Joshua J. Mark
published on 02 September 2009
Hypatia of Alexandria (c. 370 CE - March 415 CE) was a female philosopher and mathematician, born in Alexandria, Egypt possibly in 370 CE (although some scholars cite her birth as c. 350 CE). She was the daughter of the mathematician Theon, the last Professor at the University of Alexandria, who tutored her in math, astronomy, and the philosophy of the day which, in modern times, would be considered science. Nothing is known of her mother and there is little information about her life. As the historian Deakin writes, "The most detailed accounts we have of Hypatia's life are the records of her death. We learn more about her death from the primary sources than we do about any other aspect of her life" (49). She was murdered in 415 CE by a Christian mob who attacked her on the streets of Alexandria. The primary sources, even those Christian writers who were hostile to her and claimed she was a witch, portray her as a woman who was widely known for her generosity, love of learning, and expertise in teaching in the subjects of Neo-Platonism, mathematics, science, and philosophy in general.
In a city which was becoming increasingly diverse religiously (and had always been so culturally) Hypatia was a close friend of the pagan prefect Orestes and was blamed by Cyril, the Christian Archbishop of Alexandria, for keeping Orestes from accepting the 'true faith'. She was also seen as a 'stumbling block' to those who would have accepted the 'truth' of Christianity were it not for her charisma, charm, and excellence in making difficult mathematical and philosophical concepts understandable to her students; concepts which contradicted the teachings of the relatively new church. Alexandria was a great seat of learning in the early days of Christianity but, as the faith grew in adherents and power, steadily became divided by fighting among religious factions. It is by no means an exaggeration to state that Alexandria was destroyed as a centre of culture and learning by religious intolerance and Hypatia has come to symbolize this tragedy to the extent that her death has been cited as the end of the classical world.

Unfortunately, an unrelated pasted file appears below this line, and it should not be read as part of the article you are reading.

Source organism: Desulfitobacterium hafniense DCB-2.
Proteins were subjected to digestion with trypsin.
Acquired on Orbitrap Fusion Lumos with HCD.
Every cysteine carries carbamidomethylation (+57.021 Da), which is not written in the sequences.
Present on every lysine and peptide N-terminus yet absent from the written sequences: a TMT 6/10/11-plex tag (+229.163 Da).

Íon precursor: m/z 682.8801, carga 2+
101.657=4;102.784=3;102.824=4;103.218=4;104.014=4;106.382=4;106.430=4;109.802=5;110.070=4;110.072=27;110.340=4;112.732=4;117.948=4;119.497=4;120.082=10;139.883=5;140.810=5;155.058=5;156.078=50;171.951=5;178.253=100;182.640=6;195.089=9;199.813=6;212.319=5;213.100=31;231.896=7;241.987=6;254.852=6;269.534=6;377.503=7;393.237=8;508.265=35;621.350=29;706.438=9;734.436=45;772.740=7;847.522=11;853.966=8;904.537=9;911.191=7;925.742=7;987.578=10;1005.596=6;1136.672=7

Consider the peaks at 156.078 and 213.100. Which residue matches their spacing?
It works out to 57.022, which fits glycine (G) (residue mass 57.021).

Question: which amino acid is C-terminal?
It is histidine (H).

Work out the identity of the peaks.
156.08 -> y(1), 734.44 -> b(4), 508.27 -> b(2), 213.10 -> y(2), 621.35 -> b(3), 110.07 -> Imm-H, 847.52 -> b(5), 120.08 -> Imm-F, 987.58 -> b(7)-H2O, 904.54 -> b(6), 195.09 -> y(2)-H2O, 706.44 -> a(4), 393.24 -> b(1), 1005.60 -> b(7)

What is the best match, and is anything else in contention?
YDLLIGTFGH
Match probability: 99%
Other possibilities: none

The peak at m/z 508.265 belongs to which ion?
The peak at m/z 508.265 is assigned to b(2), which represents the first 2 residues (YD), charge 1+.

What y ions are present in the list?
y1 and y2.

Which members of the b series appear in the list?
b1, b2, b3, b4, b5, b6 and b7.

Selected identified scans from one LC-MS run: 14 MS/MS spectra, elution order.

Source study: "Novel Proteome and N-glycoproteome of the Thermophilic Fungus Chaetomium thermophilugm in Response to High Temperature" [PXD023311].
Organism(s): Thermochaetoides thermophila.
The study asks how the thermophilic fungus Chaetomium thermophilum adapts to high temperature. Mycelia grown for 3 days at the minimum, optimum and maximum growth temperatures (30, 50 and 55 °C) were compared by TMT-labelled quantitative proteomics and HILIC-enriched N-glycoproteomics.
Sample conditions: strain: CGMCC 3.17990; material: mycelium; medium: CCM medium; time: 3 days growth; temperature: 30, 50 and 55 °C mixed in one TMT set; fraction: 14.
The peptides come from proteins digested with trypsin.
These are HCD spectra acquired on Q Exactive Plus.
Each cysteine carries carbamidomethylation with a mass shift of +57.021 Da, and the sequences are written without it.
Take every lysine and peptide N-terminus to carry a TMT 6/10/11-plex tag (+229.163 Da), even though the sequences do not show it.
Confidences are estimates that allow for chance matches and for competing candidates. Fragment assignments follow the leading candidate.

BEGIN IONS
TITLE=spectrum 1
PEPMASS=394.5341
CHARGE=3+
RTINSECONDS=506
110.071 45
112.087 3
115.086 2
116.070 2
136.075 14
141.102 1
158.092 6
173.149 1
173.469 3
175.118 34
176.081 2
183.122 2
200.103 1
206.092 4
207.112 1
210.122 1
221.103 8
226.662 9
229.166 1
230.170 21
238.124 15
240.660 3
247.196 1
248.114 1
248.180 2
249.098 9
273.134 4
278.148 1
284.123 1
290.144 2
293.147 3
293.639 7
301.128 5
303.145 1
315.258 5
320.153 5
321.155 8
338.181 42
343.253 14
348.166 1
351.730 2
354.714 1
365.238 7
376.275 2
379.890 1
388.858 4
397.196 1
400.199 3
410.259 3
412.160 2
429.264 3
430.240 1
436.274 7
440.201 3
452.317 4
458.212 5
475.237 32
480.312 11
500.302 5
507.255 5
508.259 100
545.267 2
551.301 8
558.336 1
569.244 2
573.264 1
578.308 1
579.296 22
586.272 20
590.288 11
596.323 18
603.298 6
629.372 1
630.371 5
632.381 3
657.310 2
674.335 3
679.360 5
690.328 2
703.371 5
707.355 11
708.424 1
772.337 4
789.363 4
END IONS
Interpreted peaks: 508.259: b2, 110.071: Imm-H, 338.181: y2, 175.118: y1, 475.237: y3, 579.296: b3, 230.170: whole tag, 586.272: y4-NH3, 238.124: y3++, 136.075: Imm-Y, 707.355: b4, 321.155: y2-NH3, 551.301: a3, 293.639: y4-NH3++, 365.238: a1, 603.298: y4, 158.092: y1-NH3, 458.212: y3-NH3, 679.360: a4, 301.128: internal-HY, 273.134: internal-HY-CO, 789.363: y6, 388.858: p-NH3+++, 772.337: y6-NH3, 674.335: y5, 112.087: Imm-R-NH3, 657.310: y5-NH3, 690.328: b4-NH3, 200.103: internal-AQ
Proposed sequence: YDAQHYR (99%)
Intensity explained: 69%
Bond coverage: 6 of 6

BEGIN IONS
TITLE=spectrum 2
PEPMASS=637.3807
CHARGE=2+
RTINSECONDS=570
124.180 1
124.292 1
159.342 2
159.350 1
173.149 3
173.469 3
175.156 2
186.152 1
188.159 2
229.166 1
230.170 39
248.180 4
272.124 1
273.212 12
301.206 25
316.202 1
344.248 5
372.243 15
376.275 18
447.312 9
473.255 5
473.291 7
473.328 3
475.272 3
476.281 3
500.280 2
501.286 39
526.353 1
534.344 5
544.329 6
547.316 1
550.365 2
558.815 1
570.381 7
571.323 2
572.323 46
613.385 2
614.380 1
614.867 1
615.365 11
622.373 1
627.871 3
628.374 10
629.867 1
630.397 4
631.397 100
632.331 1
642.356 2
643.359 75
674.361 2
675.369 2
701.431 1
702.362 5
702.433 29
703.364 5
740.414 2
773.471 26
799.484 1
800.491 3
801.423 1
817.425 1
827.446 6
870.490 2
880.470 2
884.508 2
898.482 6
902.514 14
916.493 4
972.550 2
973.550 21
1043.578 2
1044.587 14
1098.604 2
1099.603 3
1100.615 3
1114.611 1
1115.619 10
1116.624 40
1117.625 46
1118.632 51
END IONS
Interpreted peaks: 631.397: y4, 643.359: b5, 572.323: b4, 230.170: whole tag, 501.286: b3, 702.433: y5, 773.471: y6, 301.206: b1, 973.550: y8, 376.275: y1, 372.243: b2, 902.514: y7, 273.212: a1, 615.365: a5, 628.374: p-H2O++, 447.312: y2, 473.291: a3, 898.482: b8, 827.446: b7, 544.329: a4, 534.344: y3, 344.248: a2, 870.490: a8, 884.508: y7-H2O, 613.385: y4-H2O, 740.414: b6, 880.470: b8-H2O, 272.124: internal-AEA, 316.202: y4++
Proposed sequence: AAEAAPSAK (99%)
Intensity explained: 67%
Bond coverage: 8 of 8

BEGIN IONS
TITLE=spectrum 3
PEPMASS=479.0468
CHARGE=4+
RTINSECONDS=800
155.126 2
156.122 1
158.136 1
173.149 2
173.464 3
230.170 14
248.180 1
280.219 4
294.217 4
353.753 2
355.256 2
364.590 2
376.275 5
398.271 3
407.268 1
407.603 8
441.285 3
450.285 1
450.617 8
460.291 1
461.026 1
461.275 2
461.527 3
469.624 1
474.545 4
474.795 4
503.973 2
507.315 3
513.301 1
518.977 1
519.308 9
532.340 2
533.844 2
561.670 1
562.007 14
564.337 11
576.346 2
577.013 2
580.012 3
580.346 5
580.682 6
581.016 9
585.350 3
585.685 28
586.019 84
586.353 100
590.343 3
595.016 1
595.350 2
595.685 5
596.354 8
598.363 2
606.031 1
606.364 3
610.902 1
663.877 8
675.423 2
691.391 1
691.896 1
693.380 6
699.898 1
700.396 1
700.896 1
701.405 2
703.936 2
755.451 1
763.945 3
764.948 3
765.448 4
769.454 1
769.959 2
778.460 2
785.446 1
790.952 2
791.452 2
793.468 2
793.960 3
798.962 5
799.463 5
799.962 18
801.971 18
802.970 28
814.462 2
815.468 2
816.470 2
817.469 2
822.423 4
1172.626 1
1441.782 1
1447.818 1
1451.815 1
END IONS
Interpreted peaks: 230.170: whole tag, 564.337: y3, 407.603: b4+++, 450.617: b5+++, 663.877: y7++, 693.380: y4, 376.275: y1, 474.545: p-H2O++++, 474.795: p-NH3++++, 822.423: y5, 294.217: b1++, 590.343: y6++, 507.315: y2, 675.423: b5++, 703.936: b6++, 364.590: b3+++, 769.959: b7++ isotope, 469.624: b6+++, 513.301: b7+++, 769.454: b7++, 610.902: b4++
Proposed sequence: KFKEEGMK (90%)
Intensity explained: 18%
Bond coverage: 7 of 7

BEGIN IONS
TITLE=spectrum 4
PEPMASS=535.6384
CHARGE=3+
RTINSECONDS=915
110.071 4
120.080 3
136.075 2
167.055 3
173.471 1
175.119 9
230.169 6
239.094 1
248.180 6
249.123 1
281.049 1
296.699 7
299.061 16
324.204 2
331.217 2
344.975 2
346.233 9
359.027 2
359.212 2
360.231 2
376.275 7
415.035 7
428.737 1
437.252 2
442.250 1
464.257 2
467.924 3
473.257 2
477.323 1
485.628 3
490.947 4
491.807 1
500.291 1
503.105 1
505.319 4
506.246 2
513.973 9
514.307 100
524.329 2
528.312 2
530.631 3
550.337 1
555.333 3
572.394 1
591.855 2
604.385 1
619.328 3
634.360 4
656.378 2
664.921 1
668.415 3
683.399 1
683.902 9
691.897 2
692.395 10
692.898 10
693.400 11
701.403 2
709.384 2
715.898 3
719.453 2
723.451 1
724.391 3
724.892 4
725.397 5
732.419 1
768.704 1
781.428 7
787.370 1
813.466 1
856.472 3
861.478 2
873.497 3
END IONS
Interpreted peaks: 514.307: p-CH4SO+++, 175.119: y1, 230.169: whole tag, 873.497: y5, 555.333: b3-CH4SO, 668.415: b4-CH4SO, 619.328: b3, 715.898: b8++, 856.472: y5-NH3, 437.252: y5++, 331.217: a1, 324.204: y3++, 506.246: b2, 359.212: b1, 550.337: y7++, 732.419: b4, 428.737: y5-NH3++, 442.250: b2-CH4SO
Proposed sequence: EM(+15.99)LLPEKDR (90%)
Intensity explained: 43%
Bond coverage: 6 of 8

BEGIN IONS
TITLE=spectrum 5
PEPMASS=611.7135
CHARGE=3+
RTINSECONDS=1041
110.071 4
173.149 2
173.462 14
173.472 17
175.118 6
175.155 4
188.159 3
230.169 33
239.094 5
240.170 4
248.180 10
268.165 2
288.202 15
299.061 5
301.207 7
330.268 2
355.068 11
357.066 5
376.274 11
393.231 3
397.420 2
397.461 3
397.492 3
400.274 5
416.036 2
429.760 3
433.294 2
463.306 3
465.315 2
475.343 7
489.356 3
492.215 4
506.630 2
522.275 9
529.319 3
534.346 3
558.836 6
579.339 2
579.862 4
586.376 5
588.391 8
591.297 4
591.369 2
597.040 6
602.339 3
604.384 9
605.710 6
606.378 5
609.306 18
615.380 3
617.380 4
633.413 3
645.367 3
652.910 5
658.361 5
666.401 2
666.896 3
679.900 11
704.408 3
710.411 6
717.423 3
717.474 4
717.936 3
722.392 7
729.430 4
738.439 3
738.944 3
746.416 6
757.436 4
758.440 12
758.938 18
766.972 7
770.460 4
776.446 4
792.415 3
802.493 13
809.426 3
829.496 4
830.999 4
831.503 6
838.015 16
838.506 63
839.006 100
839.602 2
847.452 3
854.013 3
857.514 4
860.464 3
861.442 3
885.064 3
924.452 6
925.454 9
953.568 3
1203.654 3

By all accounts, Hypatia was an extraordinary woman not only for her time, but for any time. Theon refused to impose upon his daughter the traditional role assigned to women and raised her as one would have raised a son in the Greek tradition; by teaching her his own trade. The historian Slatkin writes, "Greek women of all classes were occupied with the same type of work, mostly centered around the domestic needs of the family. Women cared for young children, nursed the sick, and prepared food" (34). Hypatia, on the other hand, led the life of a respected academic at Alexandria's university; a position to which, as far as the evidence suggests, only males were entitled previously. She never married and remained celibate throughout her life, devoting herself to learning and teaching. The ancient writers are in agreement that she was a woman of enormous intellectual power. Deakin writes: